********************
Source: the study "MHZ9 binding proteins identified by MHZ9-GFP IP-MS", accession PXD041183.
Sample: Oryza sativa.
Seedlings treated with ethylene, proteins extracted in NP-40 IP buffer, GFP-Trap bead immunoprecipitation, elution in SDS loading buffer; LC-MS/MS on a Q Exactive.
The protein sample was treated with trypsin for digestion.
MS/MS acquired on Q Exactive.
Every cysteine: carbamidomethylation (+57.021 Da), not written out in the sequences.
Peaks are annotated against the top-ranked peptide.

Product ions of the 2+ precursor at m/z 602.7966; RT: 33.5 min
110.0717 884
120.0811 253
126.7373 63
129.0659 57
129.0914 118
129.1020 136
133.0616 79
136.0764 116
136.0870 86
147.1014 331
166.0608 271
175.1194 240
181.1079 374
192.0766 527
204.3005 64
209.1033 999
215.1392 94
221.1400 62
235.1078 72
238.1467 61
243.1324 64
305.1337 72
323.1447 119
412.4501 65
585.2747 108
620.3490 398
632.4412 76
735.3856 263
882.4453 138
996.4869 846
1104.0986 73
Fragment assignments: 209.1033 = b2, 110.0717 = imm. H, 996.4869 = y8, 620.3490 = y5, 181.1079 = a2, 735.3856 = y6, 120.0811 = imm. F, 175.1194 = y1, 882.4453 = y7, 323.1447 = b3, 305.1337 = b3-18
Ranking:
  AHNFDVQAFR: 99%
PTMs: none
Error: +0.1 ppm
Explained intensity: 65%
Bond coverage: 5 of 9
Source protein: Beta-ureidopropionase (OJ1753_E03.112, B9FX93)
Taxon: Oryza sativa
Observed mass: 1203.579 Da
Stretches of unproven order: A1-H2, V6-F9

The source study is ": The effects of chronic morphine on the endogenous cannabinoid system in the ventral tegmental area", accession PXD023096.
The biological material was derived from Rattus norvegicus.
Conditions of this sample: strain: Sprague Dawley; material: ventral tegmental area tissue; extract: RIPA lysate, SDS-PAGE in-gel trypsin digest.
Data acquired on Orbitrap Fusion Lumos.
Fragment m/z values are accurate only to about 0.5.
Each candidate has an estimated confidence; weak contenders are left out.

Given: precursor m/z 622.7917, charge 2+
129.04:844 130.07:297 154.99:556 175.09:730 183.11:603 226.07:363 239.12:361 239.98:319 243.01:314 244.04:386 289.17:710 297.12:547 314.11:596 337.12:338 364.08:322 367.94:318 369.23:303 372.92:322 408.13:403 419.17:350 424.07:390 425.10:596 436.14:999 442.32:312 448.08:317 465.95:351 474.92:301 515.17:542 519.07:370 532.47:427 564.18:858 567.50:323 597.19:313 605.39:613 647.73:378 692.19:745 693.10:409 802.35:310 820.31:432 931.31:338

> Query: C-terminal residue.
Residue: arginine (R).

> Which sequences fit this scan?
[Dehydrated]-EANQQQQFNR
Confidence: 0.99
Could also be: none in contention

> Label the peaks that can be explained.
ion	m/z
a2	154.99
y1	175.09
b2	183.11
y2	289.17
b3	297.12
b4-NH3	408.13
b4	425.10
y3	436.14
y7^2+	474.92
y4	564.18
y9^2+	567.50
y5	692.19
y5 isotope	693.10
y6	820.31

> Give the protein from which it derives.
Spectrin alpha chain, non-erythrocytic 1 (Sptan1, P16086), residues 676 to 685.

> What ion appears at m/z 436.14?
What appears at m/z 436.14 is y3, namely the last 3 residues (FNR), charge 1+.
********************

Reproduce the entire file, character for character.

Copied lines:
Source: the study "MHZ9 binding proteins identified by MHZ9-GFP IP-MS", accession PXD041183.
Sample: Oryza sativa.
Seedlings treated with ethylene, proteins extracted in NP-40 IP buffer, GFP-Trap bead immunoprecipitation, elution in SDS loading buffer; LC-MS/MS on a Q Exactive.
The protein sample was treated with trypsin for digestion.
MS/MS acquired on Q Exactive.
Every cysteine: carbamidomethylation (+57.021 Da), not written out in the sequences.
Peaks are annotated against the top-ranked peptide.

Product ions of the 2+ precursor at m/z 602.7966; RT: 33.5 min
110.0717 884
120.0811 253
126.7373 63
129.0659 57
129.0914 118
129.1020 136
133.0616 79
136.0764 116
136.0870 86
147.1014 331
166.0608 271
175.1194 240
181.1079 374
192.0766 527
204.3005 64
209.1033 999
215.1392 94
221.1400 62
235.1078 72
238.1467 61
243.1324 64
305.1337 72
323.1447 119
412.4501 65
585.2747 108
620.3490 398
632.4412 76
735.3856 263
882.4453 138
996.4869 846
1104.0986 73
Fragment assignments: 209.1033 = b2, 110.0717 = imm. H, 996.4869 = y8, 620.3490 = y5, 181.1079 = a2, 735.3856 = y6, 120.0811 = imm. F, 175.1194 = y1, 882.4453 = y7, 323.1447 = b3, 305.1337 = b3-18
Ranking:
  AHNFDVQAFR: 99%
PTMs: none
Error: +0.1 ppm
Explained intensity: 65%
Bond coverage: 5 of 9
Source protein: Beta-ureidopropionase (OJ1753_E03.112, B9FX93)
Taxon: Oryza sativa
Observed mass: 1203.579 Da
Stretches of unproven order: A1-H2, V6-F9

The source study is ": The effects of chronic morphine on the endogenous cannabinoid system in the ventral tegmental area", accession PXD023096.
The biological material was derived from Rattus norvegicus.
Conditions of this sample: strain: Sprague Dawley; material: ventral tegmental area tissue; extract: RIPA lysate, SDS-PAGE in-gel trypsin digest.
Data acquired on Orbitrap Fusion Lumos.
Fragment m/z values are accurate only to about 0.5.
Each candidate has an estimated confidence; weak contenders are left out.

Given: precursor m/z 622.7917, charge 2+
129.04:844 130.07:297 154.99:556 175.09:730 183.11:603 226.07:363 239.12:361 239.98:319 243.01:314 244.04:386 289.17:710 297.12:547 314.11:596 337.12:338 364.08:322 367.94:318 369.23:303 372.92:322 408.13:403 419.17:350 424.07:390 425.10:596 436.14:999 442.32:312 448.08:317 465.95:351 474.92:301 515.17:542 519.07:370 532.47:427 564.18:858 567.50:323 597.19:313 605.39:613 647.73:378 692.19:745 693.10:409 802.35:310 820.31:432 931.31:338

> Query: C-terminal residue.
Residue: arginine (R).

> Which sequences fit this scan?
[Dehydrated]-EANQQQQFNR
Confidence: 0.99
Could also be: none in contention

> Label the peaks that can be explained.
ion	m/z
a2	154.99
y1	175.09
b2	183.11
y2	289.17
b3	297.12
b4-NH3	408.13
b4	425.10
y3	436.14
y7^2+	474.92
y4	564.18
y9^2+	567.50
y5	692.19
y5 isotope	693.10
y6	820.31

> Give the protein from which it derives.
Spectrin alpha chain, non-erythrocytic 1 (Sptan1, P16086), residues 676 to 685.

> What ion appears at m/z 436.14?
What appears at m/z 436.14 is y3, namely the last 3 residues (FNR), charge 1+.